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Restaurant Review: Couscous House

Miriam Bowers Abbott Miriam Bowers Abbott Restaurant Review: Couscous HouseAll photos by Susan Post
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Couscous House set up shop on a revitalizing stretch of Morse Road, an area recently populated by newer buildings along with bustling chain restaurants and stores. But Couscous House isn’t a chain restaurant. It’s a local start-up, offering what we’ll call a Chipotle-interpretation of Moroccan fare. As is the trend, it’s a place that lets you guide servers in building your own bowl. The creative power is yours.

And so, while sandwiches or salads are also reasonable starting points and options at Couscous House, it seems to make sense to start with a bowl, in particular a Couscous Bowl

You can do a brown rice or white rice bowl too, and you can mix up different starches for variety, but couscous is the obvious first choice. Unlike rice, it’s not a grain, it’s a pasta: teeny tiny pasta nuggets made from durum wheat. Bowls are priced based on the proteins you add. Options include straightforward chunks of tender steak ($8.50), seasoned chunks of chicken ($7.50) or modest drumsticks ($7), plain and homespun in execution. There’s also a respectable meatball scene ($8.50): they are house-made, and hence pleasingly tender and flavorful. 

Couscous Bowl with meatballs

So, back to the bowl. It’s a good-sized bowl, for starters: mini-mixing bowl sized. Good value and quantity are not going to be a problem at this eatery. Once you pick your protein, then it’s adventure time. 

Get lots of zucchini and cabbage. The zucchini is cut in razor-thin rounds, roasted for extra flavor. Meanwhile, the cabbage, white and loopy, looks boring, but delivers more flavor and textures. Potatoes and seriously sweet caramelized onions both add some flavor dimension. Straightforward rectangles of cooked carrots and chickpeas can round out the selection, and in a fit of madness, turnip cubes also made the cut. Couscous House is a place that can make lots of things magical, but turnips are pretty much turnips everywhere you go. They are blessedly mild in turnip flavor, though, which seems like a good thing.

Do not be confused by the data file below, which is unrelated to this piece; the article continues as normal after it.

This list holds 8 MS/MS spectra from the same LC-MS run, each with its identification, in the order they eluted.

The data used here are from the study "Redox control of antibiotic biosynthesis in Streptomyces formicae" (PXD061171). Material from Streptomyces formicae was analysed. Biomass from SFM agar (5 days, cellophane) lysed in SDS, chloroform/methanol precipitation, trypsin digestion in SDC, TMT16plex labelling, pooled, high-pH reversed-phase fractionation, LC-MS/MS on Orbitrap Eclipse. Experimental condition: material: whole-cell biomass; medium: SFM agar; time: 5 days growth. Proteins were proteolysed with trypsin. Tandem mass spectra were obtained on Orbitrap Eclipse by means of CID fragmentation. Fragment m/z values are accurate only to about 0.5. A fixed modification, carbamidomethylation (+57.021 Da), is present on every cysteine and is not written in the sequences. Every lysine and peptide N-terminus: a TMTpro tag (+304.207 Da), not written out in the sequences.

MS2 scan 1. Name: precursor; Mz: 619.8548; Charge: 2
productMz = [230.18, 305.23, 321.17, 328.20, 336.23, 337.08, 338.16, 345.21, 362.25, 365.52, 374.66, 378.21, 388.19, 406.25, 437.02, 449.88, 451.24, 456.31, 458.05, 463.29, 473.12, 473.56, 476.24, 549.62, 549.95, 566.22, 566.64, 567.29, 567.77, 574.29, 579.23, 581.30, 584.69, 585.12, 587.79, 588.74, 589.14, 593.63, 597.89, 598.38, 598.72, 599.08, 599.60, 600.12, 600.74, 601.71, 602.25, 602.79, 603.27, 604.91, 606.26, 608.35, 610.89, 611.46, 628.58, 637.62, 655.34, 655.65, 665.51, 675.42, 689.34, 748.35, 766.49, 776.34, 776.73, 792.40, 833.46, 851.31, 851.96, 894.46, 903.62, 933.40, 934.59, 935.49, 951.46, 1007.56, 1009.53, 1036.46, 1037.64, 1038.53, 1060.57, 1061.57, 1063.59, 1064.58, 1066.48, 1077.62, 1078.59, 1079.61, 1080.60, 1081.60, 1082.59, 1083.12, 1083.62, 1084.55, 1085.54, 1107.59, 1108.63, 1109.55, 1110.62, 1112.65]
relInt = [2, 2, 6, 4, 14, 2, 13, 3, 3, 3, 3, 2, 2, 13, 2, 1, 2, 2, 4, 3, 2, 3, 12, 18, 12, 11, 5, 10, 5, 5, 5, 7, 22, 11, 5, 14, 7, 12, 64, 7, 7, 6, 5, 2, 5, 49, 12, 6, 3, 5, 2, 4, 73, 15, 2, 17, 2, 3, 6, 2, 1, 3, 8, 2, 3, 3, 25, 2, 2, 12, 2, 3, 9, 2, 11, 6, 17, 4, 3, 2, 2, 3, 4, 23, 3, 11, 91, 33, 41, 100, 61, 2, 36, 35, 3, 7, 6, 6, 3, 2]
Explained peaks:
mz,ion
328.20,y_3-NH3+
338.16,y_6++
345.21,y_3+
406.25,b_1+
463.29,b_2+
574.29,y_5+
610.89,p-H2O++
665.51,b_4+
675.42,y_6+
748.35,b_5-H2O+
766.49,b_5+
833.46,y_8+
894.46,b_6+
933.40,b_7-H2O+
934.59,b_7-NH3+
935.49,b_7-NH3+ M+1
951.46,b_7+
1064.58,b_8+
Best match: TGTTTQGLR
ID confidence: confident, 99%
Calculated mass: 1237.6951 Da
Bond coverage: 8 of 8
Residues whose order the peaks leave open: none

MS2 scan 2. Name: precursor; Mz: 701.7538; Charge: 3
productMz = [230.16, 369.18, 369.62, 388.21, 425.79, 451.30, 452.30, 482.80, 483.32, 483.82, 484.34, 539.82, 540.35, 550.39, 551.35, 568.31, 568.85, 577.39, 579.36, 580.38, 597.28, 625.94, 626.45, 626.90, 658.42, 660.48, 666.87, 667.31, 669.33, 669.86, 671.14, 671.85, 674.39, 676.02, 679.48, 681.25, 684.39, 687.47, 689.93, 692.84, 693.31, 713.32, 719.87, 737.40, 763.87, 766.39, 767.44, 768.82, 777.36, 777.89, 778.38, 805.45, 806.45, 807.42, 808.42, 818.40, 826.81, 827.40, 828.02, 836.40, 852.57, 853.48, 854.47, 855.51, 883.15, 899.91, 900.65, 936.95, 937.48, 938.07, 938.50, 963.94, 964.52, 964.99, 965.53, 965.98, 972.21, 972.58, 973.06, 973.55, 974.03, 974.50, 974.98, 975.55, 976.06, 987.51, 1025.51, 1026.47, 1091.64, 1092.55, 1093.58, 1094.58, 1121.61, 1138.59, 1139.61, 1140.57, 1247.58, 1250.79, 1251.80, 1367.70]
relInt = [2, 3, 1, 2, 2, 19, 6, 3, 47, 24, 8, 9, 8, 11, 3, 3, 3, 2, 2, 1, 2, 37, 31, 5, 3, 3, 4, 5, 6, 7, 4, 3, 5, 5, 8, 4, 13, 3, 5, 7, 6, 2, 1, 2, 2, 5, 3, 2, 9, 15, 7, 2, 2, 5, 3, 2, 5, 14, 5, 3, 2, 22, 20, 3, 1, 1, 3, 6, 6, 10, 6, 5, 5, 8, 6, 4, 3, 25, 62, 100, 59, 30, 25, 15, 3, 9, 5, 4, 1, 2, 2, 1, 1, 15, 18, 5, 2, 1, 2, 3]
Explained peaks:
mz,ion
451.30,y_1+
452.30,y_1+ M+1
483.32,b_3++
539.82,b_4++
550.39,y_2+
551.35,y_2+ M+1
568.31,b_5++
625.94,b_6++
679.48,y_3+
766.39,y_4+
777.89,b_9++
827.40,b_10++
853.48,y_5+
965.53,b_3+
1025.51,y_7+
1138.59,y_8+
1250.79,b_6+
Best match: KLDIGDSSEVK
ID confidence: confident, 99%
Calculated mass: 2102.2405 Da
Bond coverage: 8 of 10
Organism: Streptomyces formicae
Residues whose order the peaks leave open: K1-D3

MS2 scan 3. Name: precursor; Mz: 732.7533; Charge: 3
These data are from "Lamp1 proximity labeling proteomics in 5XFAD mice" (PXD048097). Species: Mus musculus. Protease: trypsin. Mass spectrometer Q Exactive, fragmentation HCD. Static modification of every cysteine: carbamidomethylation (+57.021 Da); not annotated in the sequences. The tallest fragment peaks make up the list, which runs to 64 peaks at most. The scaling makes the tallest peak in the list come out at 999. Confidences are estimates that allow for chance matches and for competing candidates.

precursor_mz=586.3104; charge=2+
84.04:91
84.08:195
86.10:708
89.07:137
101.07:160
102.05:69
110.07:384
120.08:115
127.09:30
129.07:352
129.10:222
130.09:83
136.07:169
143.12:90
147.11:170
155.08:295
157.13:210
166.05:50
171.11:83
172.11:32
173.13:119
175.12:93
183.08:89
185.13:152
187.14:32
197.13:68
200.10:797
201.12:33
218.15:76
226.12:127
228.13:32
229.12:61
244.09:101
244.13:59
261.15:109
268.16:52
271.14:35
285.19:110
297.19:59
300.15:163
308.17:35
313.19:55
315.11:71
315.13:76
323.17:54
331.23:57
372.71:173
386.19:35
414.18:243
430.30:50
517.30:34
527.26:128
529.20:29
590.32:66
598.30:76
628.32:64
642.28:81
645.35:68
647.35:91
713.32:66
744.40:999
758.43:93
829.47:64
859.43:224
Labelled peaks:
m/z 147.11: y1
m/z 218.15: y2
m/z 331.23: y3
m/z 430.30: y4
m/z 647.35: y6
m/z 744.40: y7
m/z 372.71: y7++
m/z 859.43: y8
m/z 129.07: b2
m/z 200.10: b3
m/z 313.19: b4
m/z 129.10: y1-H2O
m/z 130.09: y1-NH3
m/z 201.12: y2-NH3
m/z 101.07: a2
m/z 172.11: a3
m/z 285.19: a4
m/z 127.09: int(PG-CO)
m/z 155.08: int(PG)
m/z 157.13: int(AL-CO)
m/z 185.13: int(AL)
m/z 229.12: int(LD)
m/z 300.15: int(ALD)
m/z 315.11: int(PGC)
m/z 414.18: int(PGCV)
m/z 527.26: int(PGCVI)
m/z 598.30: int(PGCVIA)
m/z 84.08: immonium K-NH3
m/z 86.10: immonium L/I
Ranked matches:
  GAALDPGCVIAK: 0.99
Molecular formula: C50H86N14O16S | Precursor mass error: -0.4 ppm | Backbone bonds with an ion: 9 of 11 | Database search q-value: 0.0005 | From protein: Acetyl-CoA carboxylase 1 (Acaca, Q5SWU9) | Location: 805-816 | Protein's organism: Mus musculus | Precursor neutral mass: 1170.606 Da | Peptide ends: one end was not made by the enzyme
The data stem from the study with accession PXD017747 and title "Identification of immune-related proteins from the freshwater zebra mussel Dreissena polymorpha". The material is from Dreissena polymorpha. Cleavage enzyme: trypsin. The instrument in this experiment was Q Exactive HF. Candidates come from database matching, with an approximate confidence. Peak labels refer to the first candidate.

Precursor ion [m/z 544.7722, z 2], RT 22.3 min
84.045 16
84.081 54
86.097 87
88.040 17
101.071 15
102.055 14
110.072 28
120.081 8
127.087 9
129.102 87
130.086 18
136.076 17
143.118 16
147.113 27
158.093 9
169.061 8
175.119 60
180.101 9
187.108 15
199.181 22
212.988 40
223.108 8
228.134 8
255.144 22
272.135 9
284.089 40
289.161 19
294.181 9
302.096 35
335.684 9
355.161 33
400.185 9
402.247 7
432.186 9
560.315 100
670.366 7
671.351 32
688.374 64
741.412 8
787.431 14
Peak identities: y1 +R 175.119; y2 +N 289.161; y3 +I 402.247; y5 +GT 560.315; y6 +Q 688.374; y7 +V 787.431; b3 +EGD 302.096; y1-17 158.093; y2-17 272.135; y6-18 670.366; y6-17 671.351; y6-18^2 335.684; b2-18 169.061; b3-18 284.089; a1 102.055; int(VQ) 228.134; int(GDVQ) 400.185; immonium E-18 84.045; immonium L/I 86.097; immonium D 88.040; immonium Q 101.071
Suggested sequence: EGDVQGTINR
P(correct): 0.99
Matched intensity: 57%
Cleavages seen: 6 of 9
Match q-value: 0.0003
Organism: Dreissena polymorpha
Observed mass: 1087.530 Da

Couscous Bowl with chicken

There’s also a broth option: both beef and chicken broth can crown your concoction like a dressing, in a viscous homey-looking fashion. Get some broth. It ties everything together and enhances the flavors. Having originally declined the broth option, a gentleman at the back of the house suggested rethinking that decision, and he was spot-on. 

For the non-carb people, you can build a salad at the same price-points. The toppings include more predictable things found at traditional salad bars: lettuce, green peppers, corn, onions, dressing, etc.

At the end of the serving line, there’s a little cookie collection. You can experiment with three for $2.50. A pink swirly one was the best tried. It’s a fragile meringue, in a fun, tuity-fruity strawberry flavor. There’s also a more plain, brown coconut round, and a swirly, chocolate-covered sugar cookie that inexplicably came across as rather plain. The strawberry meringue easily won the cookie contest. 

Couscous House is located at 1611 Morse Rd. For more information, visit Couscous House on Facebook.

All photos by Susan Post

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